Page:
Centripetalists believe that the best way to manage democracy in divided societies is not to replicate existing ethnic divisions in the legislature and other representative organs, but rather to put in place institutional incentives for cross-ethnic behaviour in order to encourage accommodation between rival groups. As such, they typically reject elitedriven approaches such as consociationalism, and the reiﬁcation of ethnicity that goes with it, and instead seek to dilute the ethnic character of competitive politics and promote outcomes which favour the political centre. To do this, centripetalists place a premium on promoting cross-ethnic electoral and party systems that make politicians reliant on the votes of diﬀerent ethnic communities to gain election. In so doing, they advocate political institutions that can help to break down the salience of ethnicity rather than fostering its representation. Perhaps the clearest distinction between centripetalism and other approaches is foundin their contrasting recommendations regarding the design of electoral systems. One of the most fundamental relationships in political science is that between electoral systems and the representation of minorities. Proportional representation (PR) is frequently advocated as a key reform in ethnically plural societies to ensure fair representation of minorities and majorities alike. However, because PR systems encourage smaller parties they tend to fragment the party system and can encourage parties to craft their appeals around narrow sectarian interests, such as ethnicity – precisely because they can be secure in gaining seats by appealing to a relatively narrow section of society. In addition, there is a diﬀerence between representation and power: a minority can be fairly represented in a legislature but remain completely shut out of political power in government. For this reason, centripetalists often see PR as a cause of rather than a solution toproblems of ethnic politics. Instead of focusing on minority representation, they recommend electoral rules which can make politicians reciprocally dependent on the votes of members of groups other than their own, and which more broadly favour multiethnic political parties rather than ethnically exclusive ones. Speciﬁc institutional reforms toachieve such outcomes include the use of cross-regional or vote-transfer electoral systems, political party laws which require cross-national party organization, and legislative selection procedures which encourage median, centrist outcomes. These and other kinds of institutions give parties and candidates electoral incentives to ‘pool votes’ across ethnic lines, centripetalists contend, and can thus encourage vote-seeking politicians to reach out across the ethnic divide and, in so doing, help to take the heat out of ethnic politics (Horowitz 1985, 1991). In an earlier book on electoral engineering for divided societies (Reilly 2001), I exam-ined the record of centripetalism as a conﬂict management strategy, and identiﬁed three facilitating components which seem to recur across diﬀerent countries and contexts:1 the presentation of electoral incentives for campaigning politicians to reach out to and attract votes from a range of ethnic groups other than their own, thus encouraging candidates to moderate their political rhetoric on potentially divisive issues and forcing them to broaden their policy positions;2 the presence of multiethnic arenas of bargaining such as parliamentary and executive forums, in which political actors representing diﬀerent identity groups have an incentive to come together and cut deals on reciprocal electoral support, and hence perhaps on other more substantial policy issues as well; and3 the development of centrist, aggregative and multiethnic political parties or coalitions of parties which are capable of making cross-ethnic appeals and presenting a complex and diverse range of policy options to the electorate.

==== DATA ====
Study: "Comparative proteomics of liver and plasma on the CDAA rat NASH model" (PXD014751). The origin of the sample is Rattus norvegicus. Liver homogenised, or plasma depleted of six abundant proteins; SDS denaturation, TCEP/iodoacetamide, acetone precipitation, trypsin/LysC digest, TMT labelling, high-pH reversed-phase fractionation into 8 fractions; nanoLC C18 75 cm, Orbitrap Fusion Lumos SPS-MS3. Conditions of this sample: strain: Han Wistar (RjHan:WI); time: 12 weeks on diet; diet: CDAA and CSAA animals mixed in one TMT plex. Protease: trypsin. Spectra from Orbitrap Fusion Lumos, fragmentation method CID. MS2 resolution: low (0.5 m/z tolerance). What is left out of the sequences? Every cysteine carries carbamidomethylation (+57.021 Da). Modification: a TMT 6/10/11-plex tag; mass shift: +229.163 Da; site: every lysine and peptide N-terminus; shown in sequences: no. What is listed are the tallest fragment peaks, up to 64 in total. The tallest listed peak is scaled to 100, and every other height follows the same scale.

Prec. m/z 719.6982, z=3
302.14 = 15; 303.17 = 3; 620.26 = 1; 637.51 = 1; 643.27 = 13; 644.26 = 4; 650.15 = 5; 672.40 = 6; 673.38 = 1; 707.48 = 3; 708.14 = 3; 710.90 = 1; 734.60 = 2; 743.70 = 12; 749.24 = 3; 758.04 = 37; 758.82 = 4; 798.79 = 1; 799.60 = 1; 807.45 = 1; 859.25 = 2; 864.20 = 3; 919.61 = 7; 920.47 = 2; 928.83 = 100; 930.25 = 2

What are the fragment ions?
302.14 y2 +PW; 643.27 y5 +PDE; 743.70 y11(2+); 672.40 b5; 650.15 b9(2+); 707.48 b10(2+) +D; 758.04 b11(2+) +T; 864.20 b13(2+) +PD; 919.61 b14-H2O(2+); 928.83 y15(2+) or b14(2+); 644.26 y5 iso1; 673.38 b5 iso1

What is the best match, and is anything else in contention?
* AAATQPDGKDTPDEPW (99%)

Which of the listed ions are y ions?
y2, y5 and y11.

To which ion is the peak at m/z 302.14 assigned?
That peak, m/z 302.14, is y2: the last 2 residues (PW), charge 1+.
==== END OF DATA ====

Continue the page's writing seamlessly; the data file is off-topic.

|Title of host publication||Conflict Management in Divided Societies: Theories|
|Editors||Stefan Wolff and Christalla Yakinthou|
|Place of Publication||Oxon|
|Publisher||Routledge, Taylor & Francis Group|
|Publication status||Published - 2012|